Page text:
In a situation like that, I'd be inclined to create a completely new user, then deal with adding an old user, post-install. You've got a much easier time testing how things will behave when working with a running system. And having a new, spare, user logon to do any debugging on a system is very handy, anyway.
But I can't imagine a setup deleting an already existing homespace, it'd be a really dumb way of handling user accounts. Having said that, being asked to "create a home directory" is a bit odd, too. And I can imagine the possibility of setting up a new user in a prior user's files might have the chance of installing a few default files over the top of existing ones, ones that might have been customized.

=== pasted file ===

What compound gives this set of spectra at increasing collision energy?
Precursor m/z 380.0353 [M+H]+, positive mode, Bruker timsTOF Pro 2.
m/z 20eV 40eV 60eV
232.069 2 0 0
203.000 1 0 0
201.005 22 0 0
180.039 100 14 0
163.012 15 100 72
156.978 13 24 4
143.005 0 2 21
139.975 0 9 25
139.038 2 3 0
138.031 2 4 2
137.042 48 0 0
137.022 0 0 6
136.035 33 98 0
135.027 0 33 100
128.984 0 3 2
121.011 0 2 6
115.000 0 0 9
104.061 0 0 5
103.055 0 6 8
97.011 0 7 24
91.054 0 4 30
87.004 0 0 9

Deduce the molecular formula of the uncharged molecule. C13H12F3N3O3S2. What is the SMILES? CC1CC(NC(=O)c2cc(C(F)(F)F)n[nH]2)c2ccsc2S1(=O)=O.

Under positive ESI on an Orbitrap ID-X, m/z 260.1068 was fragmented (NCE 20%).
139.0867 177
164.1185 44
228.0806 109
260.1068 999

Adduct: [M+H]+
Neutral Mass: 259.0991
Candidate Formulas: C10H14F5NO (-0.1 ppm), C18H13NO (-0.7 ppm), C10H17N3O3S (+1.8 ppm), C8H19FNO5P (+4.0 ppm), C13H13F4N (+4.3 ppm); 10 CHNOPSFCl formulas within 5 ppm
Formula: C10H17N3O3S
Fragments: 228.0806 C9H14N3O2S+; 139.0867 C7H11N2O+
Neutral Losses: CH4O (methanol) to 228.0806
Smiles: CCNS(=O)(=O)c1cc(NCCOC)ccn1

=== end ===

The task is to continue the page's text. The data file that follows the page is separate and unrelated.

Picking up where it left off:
All that sort of things goes to show why it can be useful to set up a completely different user, then experiment with the account editor on a running system, rather than one that's in the process of installing.
You've got more chance to poke around and try things, without facing the prospect of the install doing something you don't like, without finding out until it's too late. Or having to restart the install several times
over, trying out different options.